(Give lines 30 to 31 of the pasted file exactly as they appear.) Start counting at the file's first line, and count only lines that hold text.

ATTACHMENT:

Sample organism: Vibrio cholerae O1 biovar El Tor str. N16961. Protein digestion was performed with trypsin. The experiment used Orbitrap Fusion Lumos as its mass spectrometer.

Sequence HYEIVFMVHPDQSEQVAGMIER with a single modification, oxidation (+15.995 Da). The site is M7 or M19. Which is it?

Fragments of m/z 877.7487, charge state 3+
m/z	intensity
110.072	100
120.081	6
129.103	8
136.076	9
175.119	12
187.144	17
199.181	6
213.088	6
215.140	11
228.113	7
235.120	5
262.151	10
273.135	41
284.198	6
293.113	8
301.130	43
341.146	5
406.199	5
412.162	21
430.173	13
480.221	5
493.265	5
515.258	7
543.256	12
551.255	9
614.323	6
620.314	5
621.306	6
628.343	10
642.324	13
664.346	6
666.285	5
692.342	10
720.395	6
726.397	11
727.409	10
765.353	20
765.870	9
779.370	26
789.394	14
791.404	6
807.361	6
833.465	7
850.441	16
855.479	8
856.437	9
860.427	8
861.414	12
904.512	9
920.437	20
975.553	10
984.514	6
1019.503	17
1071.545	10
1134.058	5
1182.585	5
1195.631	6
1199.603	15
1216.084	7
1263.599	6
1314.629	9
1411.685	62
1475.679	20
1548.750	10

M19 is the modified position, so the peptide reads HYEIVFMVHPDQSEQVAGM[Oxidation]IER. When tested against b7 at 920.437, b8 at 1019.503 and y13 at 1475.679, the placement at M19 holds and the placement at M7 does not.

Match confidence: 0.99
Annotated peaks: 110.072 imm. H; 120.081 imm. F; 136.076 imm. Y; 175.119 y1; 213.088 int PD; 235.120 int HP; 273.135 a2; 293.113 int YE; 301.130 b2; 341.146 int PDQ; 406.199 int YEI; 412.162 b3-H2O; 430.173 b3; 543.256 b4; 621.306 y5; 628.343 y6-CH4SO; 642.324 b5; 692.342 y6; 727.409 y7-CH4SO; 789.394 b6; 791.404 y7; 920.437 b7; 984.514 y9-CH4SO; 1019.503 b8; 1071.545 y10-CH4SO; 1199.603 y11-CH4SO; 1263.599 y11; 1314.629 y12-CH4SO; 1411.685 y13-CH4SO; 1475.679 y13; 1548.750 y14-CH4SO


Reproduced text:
614.323	6
620.314	5